"Paris to Pittsburgh" directed by Sidney Beaumont and Michael Bonfiglio was released on National Geographic on Dec. 12.
California School of the Arts

Interview with Emmy Award winner Sidney Beaumont, director of ‘Paris to Pittsburgh’

Bloomberg Philanthropies, with National Geographic, released “Paris to Pittsburgh” on the National Geographic channel on Dec. 12. Directed by Emmy Award winner Sidney Beaumont and Emmy-nominated filmmaker Michael Bonfiglio, the film documents people experiencing the impacts of climate change and the actions that they take to limit the changes, such as renewable energy.

In a phone interview, Beaumont discussed his goal in creating the documentary and what he envisioned.

“We were trying to show that we as a country and a world is grappling with climate change,” Beaumont said. “Our future is at stake here and we are threatened by climate change. It becomes a cautionary tale, frightening on one level and hopeful on the other. We really want to show the great energetic, positive work that is being done in so many places.”

A woman carries her child and what belongings she could save during the 2008 flood of Cedar Rapids, Iowa. (Photo courtesy of Getty Images)

Recently, Trump pulled out of the Paris Climate Agreement. Prior to that, he stated a motive for his actions: “I was elected to represent Pittsburgh, not Paris.” The agreement deals with greenhouse-gas-emissions mitigation, adaptation, and finance, starting in the year 2020.

“I personally was very disappointed and deeply upset, having been tracking some of the science and impacts that we had started seeing,” Beaumont said. “We were all wonderfully surprised that a lot of people took their frustration and anger at the announcement by President Trump and turned that into a movement.”

Beaumont has a string of past documentaries telling different stories, such as “From the Ashes,” which discusses the future of the coal industry and what it is leaving behind.

“Creating a documentary is really trying to tell those human stories that people can relate to,” Beaumont said. “It’s about telling stories that we think are going to resonate with people and characters that really bring a particular story and issue to light so that other people can be inspired by what they have accomplished, even in the face of adversity.”

Iris Fen Gillingham gives a speech before the Zero Hour climate march in Washington D.C. (Photo courtesy of Nick Midwig / RadicalMedia)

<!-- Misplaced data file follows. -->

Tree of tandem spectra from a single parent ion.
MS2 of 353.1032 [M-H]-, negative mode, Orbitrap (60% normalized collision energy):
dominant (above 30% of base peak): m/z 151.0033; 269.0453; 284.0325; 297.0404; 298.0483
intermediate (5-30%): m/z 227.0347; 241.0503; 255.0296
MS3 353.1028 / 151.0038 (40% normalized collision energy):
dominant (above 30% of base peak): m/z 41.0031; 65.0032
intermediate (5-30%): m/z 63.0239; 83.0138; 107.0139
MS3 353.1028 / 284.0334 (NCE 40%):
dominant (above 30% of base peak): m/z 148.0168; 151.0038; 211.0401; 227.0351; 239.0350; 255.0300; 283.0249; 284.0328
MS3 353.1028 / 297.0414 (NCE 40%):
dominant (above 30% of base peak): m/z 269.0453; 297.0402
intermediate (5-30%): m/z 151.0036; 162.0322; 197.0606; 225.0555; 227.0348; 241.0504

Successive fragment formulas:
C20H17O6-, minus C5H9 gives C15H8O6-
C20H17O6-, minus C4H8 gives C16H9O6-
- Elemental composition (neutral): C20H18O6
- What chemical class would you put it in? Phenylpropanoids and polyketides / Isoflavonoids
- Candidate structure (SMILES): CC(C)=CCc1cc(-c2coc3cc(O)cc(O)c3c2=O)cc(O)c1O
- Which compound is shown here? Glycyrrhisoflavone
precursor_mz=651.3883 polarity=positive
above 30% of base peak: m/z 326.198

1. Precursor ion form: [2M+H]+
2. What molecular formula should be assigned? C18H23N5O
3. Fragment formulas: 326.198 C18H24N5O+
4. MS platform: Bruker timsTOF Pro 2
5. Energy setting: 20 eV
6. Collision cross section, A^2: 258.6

The documentary covers climate change effects all over the country, not only in Florida or California or places that it may seem most prevalent. In fact, climate change affects people everywhere, not just those on the coast.

“One of the most surprising things we learned, after trying to understand the science of it, is that climate change is something that’s not just affecting certain regions that we’re accustomed to thinking about,” Beaumont said. “Places like Iowa are also experiencing tremendous climate change in the form of flooding. We were encouraged by the fact that people in the heartlands get the opportunities around clean, wind energy.”

Chris Castro walks into the sunset after surfing in Miami. (Photo courtesy of Nick Midwig / RadicalMedia)

Most prevalently, the movie attempts to recognize and document the young adults of America leading rallies and taking action against the harmful effects of climate change. Beaumont recognizes one of those key people in the film, Chris Castro, the sustainability director for the city of Orlando, who took the job when he was 28 years old.

“I see Chris as a real hero in a way because he has the passion, the knowledge, and the vision to think about what we need to be doing in the future,” Beaumont said. “There are young people that really feel like it’s time for their voices to be heard and for them to really control their own destiny. They’re going to be the inheritors of the problems we’ve created and I feel like we really wanted to highlight these inspiring young people, who are not only leaders of the future but leaders of the present.”